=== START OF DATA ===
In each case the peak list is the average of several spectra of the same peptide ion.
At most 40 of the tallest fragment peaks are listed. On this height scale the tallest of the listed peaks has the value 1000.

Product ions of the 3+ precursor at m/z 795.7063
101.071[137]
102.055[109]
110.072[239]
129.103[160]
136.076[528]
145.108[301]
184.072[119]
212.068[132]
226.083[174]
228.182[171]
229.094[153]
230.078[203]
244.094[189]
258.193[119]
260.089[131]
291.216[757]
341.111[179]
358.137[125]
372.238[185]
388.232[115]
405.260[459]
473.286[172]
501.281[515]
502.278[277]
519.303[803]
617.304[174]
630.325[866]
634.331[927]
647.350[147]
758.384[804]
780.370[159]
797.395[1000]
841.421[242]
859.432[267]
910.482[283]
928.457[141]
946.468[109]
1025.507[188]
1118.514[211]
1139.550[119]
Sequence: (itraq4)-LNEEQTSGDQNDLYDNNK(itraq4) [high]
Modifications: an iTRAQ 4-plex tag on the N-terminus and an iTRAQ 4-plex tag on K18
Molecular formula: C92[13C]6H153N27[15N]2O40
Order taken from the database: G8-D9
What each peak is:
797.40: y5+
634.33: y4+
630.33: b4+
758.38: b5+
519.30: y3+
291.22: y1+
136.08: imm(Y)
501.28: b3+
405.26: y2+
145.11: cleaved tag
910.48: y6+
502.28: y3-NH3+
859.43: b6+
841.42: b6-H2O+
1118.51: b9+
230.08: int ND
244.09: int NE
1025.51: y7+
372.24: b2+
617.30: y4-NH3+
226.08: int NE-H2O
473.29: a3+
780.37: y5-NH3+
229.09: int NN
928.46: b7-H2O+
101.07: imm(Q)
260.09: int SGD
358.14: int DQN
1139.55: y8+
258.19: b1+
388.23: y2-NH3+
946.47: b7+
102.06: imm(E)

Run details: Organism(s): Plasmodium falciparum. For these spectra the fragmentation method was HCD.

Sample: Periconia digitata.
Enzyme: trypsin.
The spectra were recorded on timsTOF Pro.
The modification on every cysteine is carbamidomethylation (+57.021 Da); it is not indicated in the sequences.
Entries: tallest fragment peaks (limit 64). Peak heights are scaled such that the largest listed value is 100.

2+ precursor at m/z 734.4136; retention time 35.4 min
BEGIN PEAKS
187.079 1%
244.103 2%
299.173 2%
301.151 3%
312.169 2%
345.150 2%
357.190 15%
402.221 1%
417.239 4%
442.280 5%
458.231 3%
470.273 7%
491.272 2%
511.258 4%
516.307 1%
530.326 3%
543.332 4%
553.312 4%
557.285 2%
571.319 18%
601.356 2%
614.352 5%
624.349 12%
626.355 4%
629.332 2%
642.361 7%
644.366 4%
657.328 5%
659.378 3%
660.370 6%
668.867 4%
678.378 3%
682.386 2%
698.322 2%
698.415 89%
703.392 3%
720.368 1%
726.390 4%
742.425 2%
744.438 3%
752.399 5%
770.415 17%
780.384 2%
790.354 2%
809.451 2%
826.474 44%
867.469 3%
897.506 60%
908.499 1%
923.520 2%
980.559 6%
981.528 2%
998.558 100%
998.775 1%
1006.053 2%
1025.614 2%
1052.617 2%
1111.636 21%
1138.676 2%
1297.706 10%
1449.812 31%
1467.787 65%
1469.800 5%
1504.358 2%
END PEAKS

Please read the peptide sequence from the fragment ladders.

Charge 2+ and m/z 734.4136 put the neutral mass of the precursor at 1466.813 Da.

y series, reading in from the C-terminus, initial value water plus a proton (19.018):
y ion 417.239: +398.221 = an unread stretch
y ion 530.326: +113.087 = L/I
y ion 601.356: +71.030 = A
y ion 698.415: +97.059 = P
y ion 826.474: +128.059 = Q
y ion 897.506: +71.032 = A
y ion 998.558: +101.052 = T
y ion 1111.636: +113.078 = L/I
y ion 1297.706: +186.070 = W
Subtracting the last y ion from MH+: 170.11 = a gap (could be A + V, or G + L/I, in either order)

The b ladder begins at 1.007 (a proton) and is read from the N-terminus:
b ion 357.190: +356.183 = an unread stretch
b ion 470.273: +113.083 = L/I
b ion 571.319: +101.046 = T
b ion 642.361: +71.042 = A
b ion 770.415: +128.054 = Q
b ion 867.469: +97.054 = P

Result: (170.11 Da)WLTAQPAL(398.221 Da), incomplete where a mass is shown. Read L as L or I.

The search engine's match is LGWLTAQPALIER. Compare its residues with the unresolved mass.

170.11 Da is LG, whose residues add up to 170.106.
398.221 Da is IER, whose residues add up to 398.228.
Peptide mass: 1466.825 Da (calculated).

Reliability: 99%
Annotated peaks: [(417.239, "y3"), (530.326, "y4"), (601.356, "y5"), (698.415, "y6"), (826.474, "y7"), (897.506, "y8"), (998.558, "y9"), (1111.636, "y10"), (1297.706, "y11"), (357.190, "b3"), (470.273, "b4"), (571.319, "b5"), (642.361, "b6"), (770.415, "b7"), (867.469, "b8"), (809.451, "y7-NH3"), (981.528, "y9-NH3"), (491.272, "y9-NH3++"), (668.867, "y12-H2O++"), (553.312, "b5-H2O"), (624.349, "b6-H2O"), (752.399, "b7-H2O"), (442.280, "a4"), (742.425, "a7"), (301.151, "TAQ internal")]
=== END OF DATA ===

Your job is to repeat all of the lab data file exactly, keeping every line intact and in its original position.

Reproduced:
In each case the peak list is the average of several spectra of the same peptide ion.
At most 40 of the tallest fragment peaks are listed. On this height scale the tallest of the listed peaks has the value 1000.

Product ions of the 3+ precursor at m/z 795.7063
101.071[137]
102.055[109]
110.072[239]
129.103[160]
136.076[528]
145.108[301]
184.072[119]
212.068[132]
226.083[174]
228.182[171]
229.094[153]
230.078[203]
244.094[189]
258.193[119]
260.089[131]
291.216[757]
341.111[179]
358.137[125]
372.238[185]
388.232[115]
405.260[459]
473.286[172]
501.281[515]
502.278[277]
519.303[803]
617.304[174]
630.325[866]
634.331[927]
647.350[147]
758.384[804]
780.370[159]
797.395[1000]
841.421[242]
859.432[267]
910.482[283]
928.457[141]
946.468[109]
1025.507[188]
1118.514[211]
1139.550[119]
Sequence: (itraq4)-LNEEQTSGDQNDLYDNNK(itraq4) [high]
Modifications: an iTRAQ 4-plex tag on the N-terminus and an iTRAQ 4-plex tag on K18
Molecular formula: C92[13C]6H153N27[15N]2O40
Order taken from the database: G8-D9
What each peak is:
797.40: y5+
634.33: y4+
630.33: b4+
758.38: b5+
519.30: y3+
291.22: y1+
136.08: imm(Y)
501.28: b3+
405.26: y2+
145.11: cleaved tag
910.48: y6+
502.28: y3-NH3+
859.43: b6+
841.42: b6-H2O+
1118.51: b9+
230.08: int ND
244.09: int NE
1025.51: y7+
372.24: b2+
617.30: y4-NH3+
226.08: int NE-H2O
473.29: a3+
780.37: y5-NH3+
229.09: int NN
928.46: b7-H2O+
101.07: imm(Q)
260.09: int SGD
358.14: int DQN
1139.55: y8+
258.19: b1+
388.23: y2-NH3+
946.47: b7+
102.06: imm(E)

Run details: Organism(s): Plasmodium falciparum. For these spectra the fragmentation method was HCD.

Sample: Periconia digitata.
Enzyme: trypsin.
The spectra were recorded on timsTOF Pro.
The modification on every cysteine is carbamidomethylation (+57.021 Da); it is not indicated in the sequences.
Entries: tallest fragment peaks (limit 64). Peak heights are scaled such that the largest listed value is 100.

2+ precursor at m/z 734.4136; retention time 35.4 min
BEGIN PEAKS
187.079 1%
244.103 2%
299.173 2%
301.151 3%
312.169 2%
345.150 2%
357.190 15%
402.221 1%
417.239 4%
442.280 5%
458.231 3%
470.273 7%
491.272 2%
511.258 4%
516.307 1%
530.326 3%
543.332 4%
553.312 4%
557.285 2%
571.319 18%
601.356 2%
614.352 5%
624.349 12%
626.355 4%
629.332 2%
642.361 7%
644.366 4%
657.328 5%
659.378 3%
660.370 6%
668.867 4%
678.378 3%
682.386 2%
698.322 2%
698.415 89%
703.392 3%
720.368 1%
726.390 4%
742.425 2%
744.438 3%
752.399 5%
770.415 17%
780.384 2%
790.354 2%
809.451 2%
826.474 44%
867.469 3%
897.506 60%
908.499 1%
923.520 2%
980.559 6%
981.528 2%
998.558 100%
998.775 1%
1006.053 2%
1025.614 2%
1052.617 2%
1111.636 21%
1138.676 2%
1297.706 10%
1449.812 31%
1467.787 65%
1469.800 5%
1504.358 2%
END PEAKS

Please read the peptide sequence from the fragment ladders.

Charge 2+ and m/z 734.4136 put the neutral mass of the precursor at 1466.813 Da.

y series, reading in from the C-terminus, initial value water plus a proton (19.018):
y ion 417.239: +398.221 = an unread stretch
y ion 530.326: +113.087 = L/I
y ion 601.356: +71.030 = A
y ion 698.415: +97.059 = P
y ion 826.474: +128.059 = Q
y ion 897.506: +71.032 = A
y ion 998.558: +101.052 = T
y ion 1111.636: +113.078 = L/I
y ion 1297.706: +186.070 = W
Subtracting the last y ion from MH+: 170.11 = a gap (could be A + V, or G + L/I, in either order)

The b ladder begins at 1.007 (a proton) and is read from the N-terminus:
b ion 357.190: +356.183 = an unread stretch
b ion 470.273: +113.083 = L/I
b ion 571.319: +101.046 = T
b ion 642.361: +71.042 = A
b ion 770.415: +128.054 = Q
b ion 867.469: +97.054 = P

Result: (170.11 Da)WLTAQPAL(398.221 Da), incomplete where a mass is shown. Read L as L or I.

The search engine's match is LGWLTAQPALIER. Compare its residues with the unresolved mass.

170.11 Da is LG, whose residues add up to 170.106.
398.221 Da is IER, whose residues add up to 398.228.
Peptide mass: 1466.825 Da (calculated).

Reliability: 99%
Annotated peaks: [(417.239, "y3"), (530.326, "y4"), (601.356, "y5"), (698.415, "y6"), (826.474, "y7"), (897.506, "y8"), (998.558, "y9"), (1111.636, "y10"), (1297.706, "y11"), (357.190, "b3"), (470.273, "b4"), (571.319, "b5"), (642.361, "b6"), (770.415, "b7"), (867.469, "b8"), (809.451, "y7-NH3"), (981.528, "y9-NH3"), (491.272, "y9-NH3++"), (668.867, "y12-H2O++"), (553.312, "b5-H2O"), (624.349, "b6-H2O"), (752.399, "b7-H2O"), (442.280, "a4"), (742.425, "a7"), (301.151, "TAQ internal")]